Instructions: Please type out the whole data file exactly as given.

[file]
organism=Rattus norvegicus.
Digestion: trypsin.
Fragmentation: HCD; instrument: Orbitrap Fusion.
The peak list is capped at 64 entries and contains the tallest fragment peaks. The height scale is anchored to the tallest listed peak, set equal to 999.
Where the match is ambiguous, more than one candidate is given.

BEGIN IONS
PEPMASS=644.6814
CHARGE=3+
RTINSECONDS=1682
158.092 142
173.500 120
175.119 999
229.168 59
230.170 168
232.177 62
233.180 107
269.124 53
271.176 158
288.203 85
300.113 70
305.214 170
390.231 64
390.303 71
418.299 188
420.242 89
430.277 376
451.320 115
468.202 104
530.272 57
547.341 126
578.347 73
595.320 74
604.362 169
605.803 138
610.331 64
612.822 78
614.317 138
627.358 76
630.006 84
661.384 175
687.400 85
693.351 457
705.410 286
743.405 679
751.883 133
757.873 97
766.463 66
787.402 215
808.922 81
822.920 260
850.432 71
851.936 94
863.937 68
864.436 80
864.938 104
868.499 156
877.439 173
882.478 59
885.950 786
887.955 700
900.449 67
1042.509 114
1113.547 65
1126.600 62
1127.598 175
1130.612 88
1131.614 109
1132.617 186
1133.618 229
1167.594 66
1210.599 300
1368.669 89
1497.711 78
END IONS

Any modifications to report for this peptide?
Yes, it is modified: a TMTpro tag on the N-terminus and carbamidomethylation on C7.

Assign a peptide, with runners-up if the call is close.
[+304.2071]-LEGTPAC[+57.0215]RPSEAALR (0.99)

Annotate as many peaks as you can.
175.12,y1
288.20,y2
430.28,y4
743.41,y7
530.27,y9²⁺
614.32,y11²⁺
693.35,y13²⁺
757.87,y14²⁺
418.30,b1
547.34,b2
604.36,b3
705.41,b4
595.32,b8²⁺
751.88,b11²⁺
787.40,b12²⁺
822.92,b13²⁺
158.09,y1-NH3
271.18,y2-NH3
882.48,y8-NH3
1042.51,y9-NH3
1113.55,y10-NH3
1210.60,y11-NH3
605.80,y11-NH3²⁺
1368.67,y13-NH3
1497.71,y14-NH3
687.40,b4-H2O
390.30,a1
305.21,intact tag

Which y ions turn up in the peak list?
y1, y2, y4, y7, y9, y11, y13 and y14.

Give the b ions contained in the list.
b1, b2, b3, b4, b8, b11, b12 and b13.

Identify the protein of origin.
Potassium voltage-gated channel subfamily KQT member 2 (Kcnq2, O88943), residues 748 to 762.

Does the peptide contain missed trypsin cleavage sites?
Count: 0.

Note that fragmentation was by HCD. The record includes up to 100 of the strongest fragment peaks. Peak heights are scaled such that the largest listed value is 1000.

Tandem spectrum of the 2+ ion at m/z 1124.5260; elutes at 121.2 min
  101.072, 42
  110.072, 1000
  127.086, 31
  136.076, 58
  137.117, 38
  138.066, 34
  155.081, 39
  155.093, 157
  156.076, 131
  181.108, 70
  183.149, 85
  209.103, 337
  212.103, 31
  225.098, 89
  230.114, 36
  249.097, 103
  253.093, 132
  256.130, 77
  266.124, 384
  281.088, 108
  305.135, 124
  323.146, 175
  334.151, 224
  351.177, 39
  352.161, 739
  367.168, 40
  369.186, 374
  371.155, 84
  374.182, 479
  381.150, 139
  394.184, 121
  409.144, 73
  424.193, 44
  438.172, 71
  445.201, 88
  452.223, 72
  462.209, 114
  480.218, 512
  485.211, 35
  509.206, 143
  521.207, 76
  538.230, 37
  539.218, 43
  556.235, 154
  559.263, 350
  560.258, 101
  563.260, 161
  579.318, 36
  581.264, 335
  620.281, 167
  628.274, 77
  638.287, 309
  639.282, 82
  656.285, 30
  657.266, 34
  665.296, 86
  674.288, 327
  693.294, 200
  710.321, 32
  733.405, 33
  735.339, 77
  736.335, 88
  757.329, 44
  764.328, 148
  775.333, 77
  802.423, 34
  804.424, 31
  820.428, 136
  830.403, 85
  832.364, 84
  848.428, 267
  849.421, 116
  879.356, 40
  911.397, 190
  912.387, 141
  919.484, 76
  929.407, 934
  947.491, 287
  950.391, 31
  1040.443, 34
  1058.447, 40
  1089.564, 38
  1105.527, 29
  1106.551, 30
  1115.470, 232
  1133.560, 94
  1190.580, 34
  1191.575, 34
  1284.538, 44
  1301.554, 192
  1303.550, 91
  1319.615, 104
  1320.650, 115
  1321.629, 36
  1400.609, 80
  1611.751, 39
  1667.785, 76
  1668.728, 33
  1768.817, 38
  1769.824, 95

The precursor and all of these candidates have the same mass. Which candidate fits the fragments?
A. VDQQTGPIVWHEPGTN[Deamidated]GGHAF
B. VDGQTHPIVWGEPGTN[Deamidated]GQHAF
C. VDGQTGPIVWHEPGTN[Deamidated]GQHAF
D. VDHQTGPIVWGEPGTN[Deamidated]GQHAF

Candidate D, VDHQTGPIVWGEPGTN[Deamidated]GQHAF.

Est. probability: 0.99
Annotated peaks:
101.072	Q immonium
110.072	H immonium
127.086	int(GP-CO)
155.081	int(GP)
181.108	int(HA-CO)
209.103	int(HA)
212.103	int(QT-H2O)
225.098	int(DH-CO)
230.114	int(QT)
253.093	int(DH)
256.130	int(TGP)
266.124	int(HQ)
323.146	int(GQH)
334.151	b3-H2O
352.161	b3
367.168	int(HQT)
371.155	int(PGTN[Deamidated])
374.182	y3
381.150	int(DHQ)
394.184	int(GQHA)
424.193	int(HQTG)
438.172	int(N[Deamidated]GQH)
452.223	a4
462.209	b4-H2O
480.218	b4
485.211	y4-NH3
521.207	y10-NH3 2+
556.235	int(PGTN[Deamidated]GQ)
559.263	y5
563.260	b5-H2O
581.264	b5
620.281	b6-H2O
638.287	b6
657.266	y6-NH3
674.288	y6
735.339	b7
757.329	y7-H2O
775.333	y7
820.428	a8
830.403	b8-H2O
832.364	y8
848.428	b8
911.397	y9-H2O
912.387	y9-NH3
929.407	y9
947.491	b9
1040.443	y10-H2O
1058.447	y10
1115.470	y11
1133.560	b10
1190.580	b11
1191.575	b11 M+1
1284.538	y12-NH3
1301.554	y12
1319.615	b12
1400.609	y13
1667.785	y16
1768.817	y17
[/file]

organism=Rattus norvegicus.
Digestion: trypsin.
Fragmentation: HCD; instrument: Orbitrap Fusion.
The peak list is capped at 64 entries and contains the tallest fragment peaks. The height scale is anchored to the tallest listed peak, set equal to 999.
Where the match is ambiguous, more than one candidate is given.

BEGIN IONS
PEPMASS=644.6814
CHARGE=3+
RTINSECONDS=1682
158.092 142
173.500 120
175.119 999
229.168 59
230.170 168
232.177 62
233.180 107
269.124 53
271.176 158
288.203 85
300.113 70
305.214 170
390.231 64
390.303 71
418.299 188
420.242 89
430.277 376
451.320 115
468.202 104
530.272 57
547.341 126
578.347 73
595.320 74
604.362 169
605.803 138
610.331 64
612.822 78
614.317 138
627.358 76
630.006 84
661.384 175
687.400 85
693.351 457
705.410 286
743.405 679
751.883 133
757.873 97
766.463 66
787.402 215
808.922 81
822.920 260
850.432 71
851.936 94
863.937 68
864.436 80
864.938 104
868.499 156
877.439 173
882.478 59
885.950 786
887.955 700
900.449 67
1042.509 114
1113.547 65
1126.600 62
1127.598 175
1130.612 88
1131.614 109
1132.617 186
1133.618 229
1167.594 66
1210.599 300
1368.669 89
1497.711 78
END IONS

Any modifications to report for this peptide?
Yes, it is modified: a TMTpro tag on the N-terminus and carbamidomethylation on C7.

Assign a peptide, with runners-up if the call is close.
[+304.2071]-LEGTPAC[+57.0215]RPSEAALR (0.99)

Annotate as many peaks as you can.
175.12,y1
288.20,y2
430.28,y4
743.41,y7
530.27,y9²⁺
614.32,y11²⁺
693.35,y13²⁺
757.87,y14²⁺
418.30,b1
547.34,b2
604.36,b3
705.41,b4
595.32,b8²⁺
751.88,b11²⁺
787.40,b12²⁺
822.92,b13²⁺
158.09,y1-NH3
271.18,y2-NH3
882.48,y8-NH3
1042.51,y9-NH3
1113.55,y10-NH3
1210.60,y11-NH3
605.80,y11-NH3²⁺
1368.67,y13-NH3
1497.71,y14-NH3
687.40,b4-H2O
390.30,a1
305.21,intact tag

Which y ions turn up in the peak list?
y1, y2, y4, y7, y9, y11, y13 and y14.

Give the b ions contained in the list.
b1, b2, b3, b4, b8, b11, b12 and b13.

Identify the protein of origin.
Potassium voltage-gated channel subfamily KQT member 2 (Kcnq2, O88943), residues 748 to 762.

Does the peptide contain missed trypsin cleavage sites?
Count: 0.

Note that fragmentation was by HCD. The record includes up to 100 of the strongest fragment peaks. Peak heights are scaled such that the largest listed value is 1000.

Tandem spectrum of the 2+ ion at m/z 1124.5260; elutes at 121.2 min
  101.072, 42
  110.072, 1000
  127.086, 31
  136.076, 58
  137.117, 38
  138.066, 34
  155.081, 39
  155.093, 157
  156.076, 131
  181.108, 70
  183.149, 85
  209.103, 337
  212.103, 31
  225.098, 89
  230.114, 36
  249.097, 103
  253.093, 132
  256.130, 77
  266.124, 384
  281.088, 108
  305.135, 124
  323.146, 175
  334.151, 224
  351.177, 39
  352.161, 739
  367.168, 40
  369.186, 374
  371.155, 84
  374.182, 479
  381.150, 139
  394.184, 121
  409.144, 73
  424.193, 44
  438.172, 71
  445.201, 88
  452.223, 72
  462.209, 114
  480.218, 512
  485.211, 35
  509.206, 143
  521.207, 76
  538.230, 37
  539.218, 43
  556.235, 154
  559.263, 350
  560.258, 101
  563.260, 161
  579.318, 36
  581.264, 335
  620.281, 167
  628.274, 77
  638.287, 309
  639.282, 82
  656.285, 30
  657.266, 34
  665.296, 86
  674.288, 327
  693.294, 200
  710.321, 32
  733.405, 33
  735.339, 77
  736.335, 88
  757.329, 44
  764.328, 148
  775.333, 77
  802.423, 34
  804.424, 31
  820.428, 136
  830.403, 85
  832.364, 84
  848.428, 267
  849.421, 116
  879.356, 40
  911.397, 190
  912.387, 141
  919.484, 76
  929.407, 934
  947.491, 287
  950.391, 31
  1040.443, 34
  1058.447, 40
  1089.564, 38
  1105.527, 29
  1106.551, 30
  1115.470, 232
  1133.560, 94
  1190.580, 34
  1191.575, 34
  1284.538, 44
  1301.554, 192
  1303.550, 91
  1319.615, 104
  1320.650, 115
  1321.629, 36
  1400.609, 80
  1611.751, 39
  1667.785, 76
  1668.728, 33
  1768.817, 38
  1769.824, 95

The precursor and all of these candidates have the same mass. Which candidate fits the fragments?
A. VDQQTGPIVWHEPGTN[Deamidated]GGHAF
B. VDGQTHPIVWGEPGTN[Deamidated]GQHAF
C. VDGQTGPIVWHEPGTN[Deamidated]GQHAF
D. VDHQTGPIVWGEPGTN[Deamidated]GQHAF

Candidate D, VDHQTGPIVWGEPGTN[Deamidated]GQHAF.

Est. probability: 0.99
Annotated peaks:
101.072	Q immonium
110.072	H immonium
127.086	int(GP-CO)
155.081	int(GP)
181.108	int(HA-CO)
209.103	int(HA)
212.103	int(QT-H2O)
225.098	int(DH-CO)
230.114	int(QT)
253.093	int(DH)
256.130	int(TGP)
266.124	int(HQ)
323.146	int(GQH)
334.151	b3-H2O
352.161	b3
367.168	int(HQT)
371.155	int(PGTN[Deamidated])
374.182	y3
381.150	int(DHQ)
394.184	int(GQHA)
424.193	int(HQTG)
438.172	int(N[Deamidated]GQH)
452.223	a4
462.209	b4-H2O
480.218	b4
485.211	y4-NH3
521.207	y10-NH3 2+
556.235	int(PGTN[Deamidated]GQ)
559.263	y5
563.260	b5-H2O
581.264	b5
620.281	b6-H2O
638.287	b6
657.266	y6-NH3
674.288	y6
735.339	b7
757.329	y7-H2O
775.333	y7
820.428	a8
830.403	b8-H2O
832.364	y8
848.428	b8
911.397	y9-H2O
912.387	y9-NH3
929.407	y9
947.491	b9
1040.443	y10-H2O
1058.447	y10
1115.470	y11
1133.560	b10
1190.580	b11
1191.575	b11 M+1
1284.538	y12-NH3
1301.554	y12
1319.615	b12
1400.609	y13
1667.785	y16
1768.817	y17